A Facebook reader has expressed concern to Sahabat Alam Malaysia (SAM) regarding the extensive use of rat poison in drains in the Little India area in Georgetown, Penang. It is indeed worrisome as the open drain system leads directly into the sea and after every heavy downpour the poison gets washed away and diluted in the sea.
Rats are a human made problem and their populations are on the rise with towns and cities struggling to keep up with rat infestations. In urban and suburban areas, the biggest users of rodenticides are regular consumers who buy the products at hardware stores for home use or hire pest-control professionals to treat their property. In agricultural areas, it is applied by farmers to keep rodents away from crops.
Rats like to live where people live adjusting quickly to the neighbourhood. They prefer to feed in and around homes, restaurants and business premises. Upon entering a neighbourhood with easy access to food, they will thrive. They will also settle for scraps from trash bags and cans, wet markets, gardens and yards, and what they can find at the community refuse disposal center.
Tolerating rats is not something many people want to do; for this reason, people and rats are unlikely to coexist peacefully. That we do not tolerate their presence does not mean that we should resort to cruel methods of controlling rat populations. Generally, poisons are used, or trapping is employed to reduce the population, only to leave unaddressed the cause of the problem in the first place – dirty habits of Malaysians in discarding food waste and garbage indiscriminately.
Many people who set bait traps do not realise the poisons work their way up the food chain. Most rat poison kills more than rats; it also poses a fatal threat to birds of prey and other wildlife. If the birds do not die, the rat poison would have a negative effect on breeding and its state of health. Sadly there have been no comprehensive study or review into our wildlife affected by rat poison in Malaysia.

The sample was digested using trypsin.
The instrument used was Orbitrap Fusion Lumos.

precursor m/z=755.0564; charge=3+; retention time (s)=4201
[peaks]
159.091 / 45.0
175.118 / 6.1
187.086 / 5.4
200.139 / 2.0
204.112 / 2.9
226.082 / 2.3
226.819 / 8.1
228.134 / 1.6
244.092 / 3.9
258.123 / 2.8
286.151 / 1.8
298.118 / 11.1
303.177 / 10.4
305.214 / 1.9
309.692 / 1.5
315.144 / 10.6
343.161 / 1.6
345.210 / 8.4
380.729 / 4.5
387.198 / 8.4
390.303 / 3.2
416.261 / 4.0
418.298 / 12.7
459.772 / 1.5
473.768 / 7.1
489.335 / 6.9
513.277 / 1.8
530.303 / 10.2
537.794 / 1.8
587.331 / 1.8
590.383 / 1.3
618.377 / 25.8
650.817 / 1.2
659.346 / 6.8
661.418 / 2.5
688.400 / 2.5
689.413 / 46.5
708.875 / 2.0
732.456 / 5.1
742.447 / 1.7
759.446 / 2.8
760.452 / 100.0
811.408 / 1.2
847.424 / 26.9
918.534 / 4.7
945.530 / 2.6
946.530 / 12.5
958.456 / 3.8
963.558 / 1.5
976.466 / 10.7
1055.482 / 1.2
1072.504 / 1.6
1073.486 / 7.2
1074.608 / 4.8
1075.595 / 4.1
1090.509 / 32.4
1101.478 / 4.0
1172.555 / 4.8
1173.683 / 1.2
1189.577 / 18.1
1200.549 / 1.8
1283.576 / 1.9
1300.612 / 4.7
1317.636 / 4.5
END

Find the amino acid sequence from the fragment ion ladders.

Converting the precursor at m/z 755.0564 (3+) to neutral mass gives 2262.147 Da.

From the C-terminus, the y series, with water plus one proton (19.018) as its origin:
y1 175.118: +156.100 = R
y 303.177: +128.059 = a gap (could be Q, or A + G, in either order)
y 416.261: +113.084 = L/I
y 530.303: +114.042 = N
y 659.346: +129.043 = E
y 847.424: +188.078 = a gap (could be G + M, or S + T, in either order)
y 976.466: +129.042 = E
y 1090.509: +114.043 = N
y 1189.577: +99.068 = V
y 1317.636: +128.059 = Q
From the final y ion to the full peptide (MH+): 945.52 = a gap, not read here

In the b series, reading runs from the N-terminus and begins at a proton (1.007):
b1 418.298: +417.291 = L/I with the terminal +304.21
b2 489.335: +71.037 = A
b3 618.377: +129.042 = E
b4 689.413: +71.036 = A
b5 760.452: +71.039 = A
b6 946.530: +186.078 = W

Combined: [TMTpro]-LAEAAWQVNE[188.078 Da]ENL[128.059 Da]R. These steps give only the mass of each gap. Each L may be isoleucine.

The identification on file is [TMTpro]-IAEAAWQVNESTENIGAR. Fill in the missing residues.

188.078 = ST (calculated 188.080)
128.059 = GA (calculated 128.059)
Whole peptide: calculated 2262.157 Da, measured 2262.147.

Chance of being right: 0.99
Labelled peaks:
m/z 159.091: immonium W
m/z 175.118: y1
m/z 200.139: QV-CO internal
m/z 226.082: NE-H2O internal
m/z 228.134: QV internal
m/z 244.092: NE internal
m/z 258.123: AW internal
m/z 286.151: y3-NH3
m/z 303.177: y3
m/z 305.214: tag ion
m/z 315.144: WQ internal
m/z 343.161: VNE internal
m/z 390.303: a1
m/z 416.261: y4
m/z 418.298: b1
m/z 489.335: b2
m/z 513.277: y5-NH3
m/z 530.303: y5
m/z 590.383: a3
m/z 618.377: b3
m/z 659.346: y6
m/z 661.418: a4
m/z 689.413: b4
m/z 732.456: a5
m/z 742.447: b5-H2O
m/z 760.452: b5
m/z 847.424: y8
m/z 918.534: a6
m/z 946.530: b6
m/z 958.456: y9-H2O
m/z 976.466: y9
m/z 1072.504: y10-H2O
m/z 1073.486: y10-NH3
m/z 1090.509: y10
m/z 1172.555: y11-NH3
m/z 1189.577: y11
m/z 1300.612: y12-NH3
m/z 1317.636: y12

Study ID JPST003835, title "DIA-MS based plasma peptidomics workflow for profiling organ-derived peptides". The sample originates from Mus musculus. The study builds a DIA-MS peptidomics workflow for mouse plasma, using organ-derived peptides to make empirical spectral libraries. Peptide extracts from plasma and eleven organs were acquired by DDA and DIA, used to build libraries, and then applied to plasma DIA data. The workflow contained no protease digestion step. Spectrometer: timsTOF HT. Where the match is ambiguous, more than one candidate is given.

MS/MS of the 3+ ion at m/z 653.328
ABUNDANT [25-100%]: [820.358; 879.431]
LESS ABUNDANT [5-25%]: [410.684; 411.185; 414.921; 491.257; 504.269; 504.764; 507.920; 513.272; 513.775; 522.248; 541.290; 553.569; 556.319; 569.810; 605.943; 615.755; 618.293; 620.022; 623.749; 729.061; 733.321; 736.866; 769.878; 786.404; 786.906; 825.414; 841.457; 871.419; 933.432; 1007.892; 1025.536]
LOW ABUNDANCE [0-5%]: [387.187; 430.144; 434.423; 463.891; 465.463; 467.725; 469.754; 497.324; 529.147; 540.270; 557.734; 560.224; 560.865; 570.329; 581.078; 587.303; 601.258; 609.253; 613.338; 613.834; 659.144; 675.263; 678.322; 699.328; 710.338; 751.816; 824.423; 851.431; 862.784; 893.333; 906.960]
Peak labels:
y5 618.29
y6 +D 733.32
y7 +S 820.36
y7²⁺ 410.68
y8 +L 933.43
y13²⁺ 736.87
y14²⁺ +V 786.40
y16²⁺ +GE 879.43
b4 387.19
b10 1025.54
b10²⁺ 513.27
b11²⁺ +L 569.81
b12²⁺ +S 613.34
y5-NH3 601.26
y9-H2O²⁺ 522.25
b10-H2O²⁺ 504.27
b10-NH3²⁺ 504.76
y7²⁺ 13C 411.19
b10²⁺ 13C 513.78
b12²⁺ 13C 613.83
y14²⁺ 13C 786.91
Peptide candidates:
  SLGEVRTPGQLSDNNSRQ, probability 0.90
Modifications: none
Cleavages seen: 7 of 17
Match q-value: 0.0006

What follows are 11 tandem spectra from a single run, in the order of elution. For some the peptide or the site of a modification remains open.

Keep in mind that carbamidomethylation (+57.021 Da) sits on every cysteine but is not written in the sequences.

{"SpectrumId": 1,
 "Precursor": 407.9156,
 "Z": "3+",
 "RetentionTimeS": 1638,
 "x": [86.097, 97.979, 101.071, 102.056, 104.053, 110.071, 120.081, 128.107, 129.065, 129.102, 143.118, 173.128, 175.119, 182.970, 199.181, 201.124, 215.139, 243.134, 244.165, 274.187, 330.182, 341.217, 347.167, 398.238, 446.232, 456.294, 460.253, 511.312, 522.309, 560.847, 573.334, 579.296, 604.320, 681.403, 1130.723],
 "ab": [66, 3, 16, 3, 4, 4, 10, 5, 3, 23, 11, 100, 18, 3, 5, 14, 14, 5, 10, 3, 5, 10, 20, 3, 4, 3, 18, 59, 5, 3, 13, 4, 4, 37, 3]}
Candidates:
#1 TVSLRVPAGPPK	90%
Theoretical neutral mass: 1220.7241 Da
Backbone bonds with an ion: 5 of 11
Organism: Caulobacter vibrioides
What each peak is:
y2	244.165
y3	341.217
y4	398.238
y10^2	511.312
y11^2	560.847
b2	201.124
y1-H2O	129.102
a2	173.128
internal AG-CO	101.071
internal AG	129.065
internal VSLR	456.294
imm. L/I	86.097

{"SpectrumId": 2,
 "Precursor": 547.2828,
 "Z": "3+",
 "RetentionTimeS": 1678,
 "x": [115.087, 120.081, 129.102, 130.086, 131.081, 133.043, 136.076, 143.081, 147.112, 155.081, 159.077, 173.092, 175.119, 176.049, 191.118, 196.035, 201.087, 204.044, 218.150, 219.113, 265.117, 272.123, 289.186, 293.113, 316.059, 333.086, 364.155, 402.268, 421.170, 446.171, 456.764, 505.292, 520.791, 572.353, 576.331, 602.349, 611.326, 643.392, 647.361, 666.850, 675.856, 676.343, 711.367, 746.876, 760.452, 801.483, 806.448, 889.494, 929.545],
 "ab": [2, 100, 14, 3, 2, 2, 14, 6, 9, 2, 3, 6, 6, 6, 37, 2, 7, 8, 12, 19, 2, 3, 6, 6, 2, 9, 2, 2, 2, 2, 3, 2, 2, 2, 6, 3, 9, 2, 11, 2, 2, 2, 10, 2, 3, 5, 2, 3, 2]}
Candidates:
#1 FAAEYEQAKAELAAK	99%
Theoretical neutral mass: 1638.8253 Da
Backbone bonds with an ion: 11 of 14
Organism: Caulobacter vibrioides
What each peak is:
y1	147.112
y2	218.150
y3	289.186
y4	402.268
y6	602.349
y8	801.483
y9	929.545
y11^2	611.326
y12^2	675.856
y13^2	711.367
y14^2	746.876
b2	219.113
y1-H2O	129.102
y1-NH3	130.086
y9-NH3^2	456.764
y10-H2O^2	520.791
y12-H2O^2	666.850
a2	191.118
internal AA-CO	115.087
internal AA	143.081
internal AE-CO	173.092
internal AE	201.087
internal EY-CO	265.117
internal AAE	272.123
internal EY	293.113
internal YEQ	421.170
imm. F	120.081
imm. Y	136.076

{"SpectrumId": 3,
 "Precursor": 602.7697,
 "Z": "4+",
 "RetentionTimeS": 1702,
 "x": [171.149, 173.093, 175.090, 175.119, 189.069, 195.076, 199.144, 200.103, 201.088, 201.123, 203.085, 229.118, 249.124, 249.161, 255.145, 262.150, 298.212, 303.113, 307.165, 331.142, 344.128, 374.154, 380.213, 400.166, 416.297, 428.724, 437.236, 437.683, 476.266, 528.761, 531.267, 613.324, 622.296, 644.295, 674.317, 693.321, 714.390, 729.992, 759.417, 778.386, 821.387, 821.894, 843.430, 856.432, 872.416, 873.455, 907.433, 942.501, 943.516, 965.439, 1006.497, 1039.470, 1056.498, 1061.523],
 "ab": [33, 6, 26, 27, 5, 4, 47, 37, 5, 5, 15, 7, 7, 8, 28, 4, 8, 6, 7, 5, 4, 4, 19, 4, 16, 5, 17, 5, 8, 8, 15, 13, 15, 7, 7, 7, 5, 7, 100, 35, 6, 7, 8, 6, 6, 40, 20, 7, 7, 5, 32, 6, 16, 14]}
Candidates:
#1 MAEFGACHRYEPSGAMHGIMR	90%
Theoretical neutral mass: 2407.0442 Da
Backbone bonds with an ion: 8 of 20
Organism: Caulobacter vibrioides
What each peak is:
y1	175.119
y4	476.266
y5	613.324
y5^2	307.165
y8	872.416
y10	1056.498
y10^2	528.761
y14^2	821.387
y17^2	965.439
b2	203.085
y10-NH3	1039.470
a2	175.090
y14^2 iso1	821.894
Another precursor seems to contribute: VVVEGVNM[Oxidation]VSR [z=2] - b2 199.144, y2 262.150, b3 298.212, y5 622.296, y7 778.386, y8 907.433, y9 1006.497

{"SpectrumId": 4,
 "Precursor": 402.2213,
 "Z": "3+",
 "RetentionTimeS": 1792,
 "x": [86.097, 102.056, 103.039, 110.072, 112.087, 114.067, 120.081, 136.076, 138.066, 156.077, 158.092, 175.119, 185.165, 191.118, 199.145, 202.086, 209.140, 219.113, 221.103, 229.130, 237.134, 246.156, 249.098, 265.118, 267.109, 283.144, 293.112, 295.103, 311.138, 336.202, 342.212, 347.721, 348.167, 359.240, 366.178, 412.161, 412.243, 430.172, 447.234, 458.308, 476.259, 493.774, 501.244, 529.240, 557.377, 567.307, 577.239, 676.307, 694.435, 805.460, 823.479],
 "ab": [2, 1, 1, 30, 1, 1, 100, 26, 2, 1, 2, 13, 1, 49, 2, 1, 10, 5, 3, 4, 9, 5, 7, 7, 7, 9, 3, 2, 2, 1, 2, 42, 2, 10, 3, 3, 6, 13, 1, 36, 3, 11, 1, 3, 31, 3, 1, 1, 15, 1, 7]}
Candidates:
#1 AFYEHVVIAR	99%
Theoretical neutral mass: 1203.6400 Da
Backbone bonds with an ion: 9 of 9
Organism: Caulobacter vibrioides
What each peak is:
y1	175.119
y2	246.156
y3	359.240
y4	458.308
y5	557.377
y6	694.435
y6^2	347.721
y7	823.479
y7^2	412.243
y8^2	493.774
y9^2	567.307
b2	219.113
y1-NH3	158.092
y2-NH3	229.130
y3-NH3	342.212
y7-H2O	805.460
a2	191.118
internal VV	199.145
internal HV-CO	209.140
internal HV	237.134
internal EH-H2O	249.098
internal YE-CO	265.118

The natural way of rodent control is large birds of prey such as hawks, falcons, and owls. Owls are particularly formidable predators, as their nocturnal behavior ensures that they are most active when rats go out in search of food. The more common mouse predators are our domesticated felines and dogs that are likely to pursue and attack rodents when discovered inside homes.
On the other hand, rice field rats causes significant losses both in the field and in post harvest rice management. They are very sensitive to human disturbance and are rarely found in homes. Their natural predators are the wild cats, birds and snakes. They do a good job in controlling the rice field rats and should not be eliminated from the paddy fields.
Killing the natural predators of rats and mice will only worsen the rodent population.
Rather than looking for more powerful and potentially dangerous ways to kill rats, the only real answer to people’s conflicts with these animals is to find evidence and hotspots of rodent infestation or conditions likely to attract them, and to address the source of the problems rather than pouring more poison in our urban drains.
This includes measures such as keeping our home and property clean, reducing food waste, composting food scraps promptly, ensuring rubbish bins at food outlets have tight-fitting lids and are regularly emptied, determine potential rodent entrances and block them where possible, remove unwanted undergrowth, etc to address the cause of infestation.
Letter to Editor, 2 December 2019